I started this as a response to the comments on my last post but it go long and I have a goal of posting something each day during the holidays. Much more to say and think about. I have listened to 14 minutes of Harris here and find I agree with everything he says. Still need to listen to his debate with Hedges and need to find some of the more vitriolic stuff I've heard he has said. Must go to family xmas party, hence I'm sending out myy half-boiled ideas into the blogosphere.
Personally, Dr. W., your description of faith and doubt certainly reflects my life. I think I finally gave in to doubt because I was going crazy trying to hold both faith and doubt in my mind. Of course I still existed as a somewhat faithful Mormon for many years with much doubt. And I would consider many of my friends as "doubting" mormons though, certainly faith has the upperhand if you will.
But here, I think, we move away from Hedges' criticisms of the new atheists. Hedges' key point is that, as Lisa quotes, morality can both spring from faith or non-faith/doubt/science. Understanding/believing/using the scientific method doesn't guarantee moral outcomes. Partially this is true, must be true, because of the gap in what we actually know and understand. .
For me it's important to recognize that we as humans will employ different "ways of being" in order to work through/deal with this gap--the gap between what we know (can verify with the scientific method) and what we don't know OR what we don't know that we don't know. Humans will always need to humbly accept this gap.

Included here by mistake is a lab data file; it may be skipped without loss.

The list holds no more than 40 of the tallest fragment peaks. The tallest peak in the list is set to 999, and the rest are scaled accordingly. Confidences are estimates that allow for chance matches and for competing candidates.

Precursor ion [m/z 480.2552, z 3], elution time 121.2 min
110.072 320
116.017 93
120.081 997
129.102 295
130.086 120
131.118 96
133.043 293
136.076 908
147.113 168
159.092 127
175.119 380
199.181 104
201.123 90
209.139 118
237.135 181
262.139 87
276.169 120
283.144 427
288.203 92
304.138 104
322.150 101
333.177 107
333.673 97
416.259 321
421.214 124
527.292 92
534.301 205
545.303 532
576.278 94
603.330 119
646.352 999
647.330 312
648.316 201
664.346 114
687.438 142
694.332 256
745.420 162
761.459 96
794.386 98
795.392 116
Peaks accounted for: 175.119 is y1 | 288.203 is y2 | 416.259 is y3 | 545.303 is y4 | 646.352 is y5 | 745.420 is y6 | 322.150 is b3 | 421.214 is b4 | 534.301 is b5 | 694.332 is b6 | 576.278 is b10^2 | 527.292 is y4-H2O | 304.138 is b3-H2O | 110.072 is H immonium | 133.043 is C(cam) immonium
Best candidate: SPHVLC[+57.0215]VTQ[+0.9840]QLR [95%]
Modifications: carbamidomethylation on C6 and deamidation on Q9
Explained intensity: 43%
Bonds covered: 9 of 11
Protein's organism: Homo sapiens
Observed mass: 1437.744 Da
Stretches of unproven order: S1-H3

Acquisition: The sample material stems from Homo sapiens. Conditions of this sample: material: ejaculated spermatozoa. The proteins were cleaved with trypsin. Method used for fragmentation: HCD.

But some of these new atheists give little credence to this gap. While I understand on a theoretical level that science can/could/maybe will slowly but surely fill in this gap in knowledge, there will always be a gap. Therefore we need a way of engaging this gap, speculating on this gap, comforting us because of this gap. For many this is religion which I can empathize with from this perspective even though it doesn't work for me. For many story and art help “fill” this gap, or at least contend with it.
To me postmodern theory does a lot of work with this gap but new atheists like Dawkins totally reject postmodernism as a critical vein of study--just a bunch of bullshit to Dawkins (see Postmodernism disrobed). That smacks me as pompous and dogmatic, a position that doesn’t respect the gap. Dawkins ends The God Delusion (I quite enjoyed the first half of this book) with “I am thrilled to be alive at a time when humanity is pushing against the limits of understanding. Even better, we may eventually discover that there are no limits.” Here I agree with Hedges that Dawkins ultimately tries to externalize what’s wrong with the world as religion. Once we get past that there are no limits. And my understanding is that Harris and Hitchens go way beyond Dawkins in this front—e.g. Harris’ support of torture and possible preemptive strike on the Muslim world.
Unfortunately (or maybe fortunately) we will always be humans, we will always have gaps in our knowledge, we will always live in socially constructed narrative which will continue to impose limits.